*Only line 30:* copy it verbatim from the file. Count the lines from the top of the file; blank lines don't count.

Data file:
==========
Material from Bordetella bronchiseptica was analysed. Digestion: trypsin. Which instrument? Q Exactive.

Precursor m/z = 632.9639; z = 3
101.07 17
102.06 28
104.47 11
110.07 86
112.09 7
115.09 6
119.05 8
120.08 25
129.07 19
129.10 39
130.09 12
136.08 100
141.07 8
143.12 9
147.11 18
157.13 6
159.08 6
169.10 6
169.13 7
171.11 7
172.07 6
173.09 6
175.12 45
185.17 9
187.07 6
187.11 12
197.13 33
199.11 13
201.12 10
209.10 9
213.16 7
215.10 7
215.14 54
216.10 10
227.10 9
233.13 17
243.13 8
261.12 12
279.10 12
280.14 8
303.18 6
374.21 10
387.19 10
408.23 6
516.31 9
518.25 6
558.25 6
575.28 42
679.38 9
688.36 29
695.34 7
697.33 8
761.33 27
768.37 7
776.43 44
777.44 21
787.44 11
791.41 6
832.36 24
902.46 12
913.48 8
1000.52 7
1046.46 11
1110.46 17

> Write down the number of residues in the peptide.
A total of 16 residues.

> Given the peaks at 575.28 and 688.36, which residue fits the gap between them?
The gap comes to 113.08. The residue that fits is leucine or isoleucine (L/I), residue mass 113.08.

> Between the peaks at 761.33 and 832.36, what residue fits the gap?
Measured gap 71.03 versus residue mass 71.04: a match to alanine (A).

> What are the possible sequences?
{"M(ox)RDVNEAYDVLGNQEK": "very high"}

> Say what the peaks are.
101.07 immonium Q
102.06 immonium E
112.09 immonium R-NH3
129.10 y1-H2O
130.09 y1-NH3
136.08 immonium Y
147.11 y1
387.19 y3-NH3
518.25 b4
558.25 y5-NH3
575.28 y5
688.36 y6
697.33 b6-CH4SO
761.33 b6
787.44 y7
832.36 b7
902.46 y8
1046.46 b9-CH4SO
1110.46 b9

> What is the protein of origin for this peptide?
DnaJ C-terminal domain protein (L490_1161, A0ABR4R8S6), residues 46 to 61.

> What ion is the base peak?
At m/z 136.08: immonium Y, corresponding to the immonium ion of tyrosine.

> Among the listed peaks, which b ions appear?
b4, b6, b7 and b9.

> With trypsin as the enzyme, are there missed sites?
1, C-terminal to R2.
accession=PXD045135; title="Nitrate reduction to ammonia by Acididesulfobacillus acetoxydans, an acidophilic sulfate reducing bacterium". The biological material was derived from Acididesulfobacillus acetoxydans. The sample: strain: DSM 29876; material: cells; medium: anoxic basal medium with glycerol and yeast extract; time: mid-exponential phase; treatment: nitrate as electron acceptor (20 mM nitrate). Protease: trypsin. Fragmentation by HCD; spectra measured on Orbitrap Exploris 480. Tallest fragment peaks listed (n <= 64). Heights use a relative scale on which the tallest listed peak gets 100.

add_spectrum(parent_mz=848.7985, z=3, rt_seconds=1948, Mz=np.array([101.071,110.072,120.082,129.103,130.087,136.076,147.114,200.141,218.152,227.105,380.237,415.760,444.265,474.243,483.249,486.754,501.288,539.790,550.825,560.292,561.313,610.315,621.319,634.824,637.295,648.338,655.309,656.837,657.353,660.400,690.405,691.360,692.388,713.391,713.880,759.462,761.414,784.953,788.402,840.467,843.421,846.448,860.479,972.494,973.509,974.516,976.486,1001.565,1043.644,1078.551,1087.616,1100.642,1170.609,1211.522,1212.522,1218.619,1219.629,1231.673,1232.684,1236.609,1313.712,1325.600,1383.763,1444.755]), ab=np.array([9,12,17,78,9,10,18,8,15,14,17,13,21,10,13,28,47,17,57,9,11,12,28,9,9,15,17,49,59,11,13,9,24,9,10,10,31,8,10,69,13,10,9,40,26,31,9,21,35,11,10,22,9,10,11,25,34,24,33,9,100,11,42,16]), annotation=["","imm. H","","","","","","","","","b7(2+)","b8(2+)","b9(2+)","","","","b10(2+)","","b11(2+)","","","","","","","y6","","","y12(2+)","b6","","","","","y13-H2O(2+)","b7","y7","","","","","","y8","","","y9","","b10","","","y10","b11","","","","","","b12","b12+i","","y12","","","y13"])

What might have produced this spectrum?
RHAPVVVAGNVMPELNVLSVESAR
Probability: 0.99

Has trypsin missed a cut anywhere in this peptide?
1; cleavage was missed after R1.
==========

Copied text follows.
199.11 13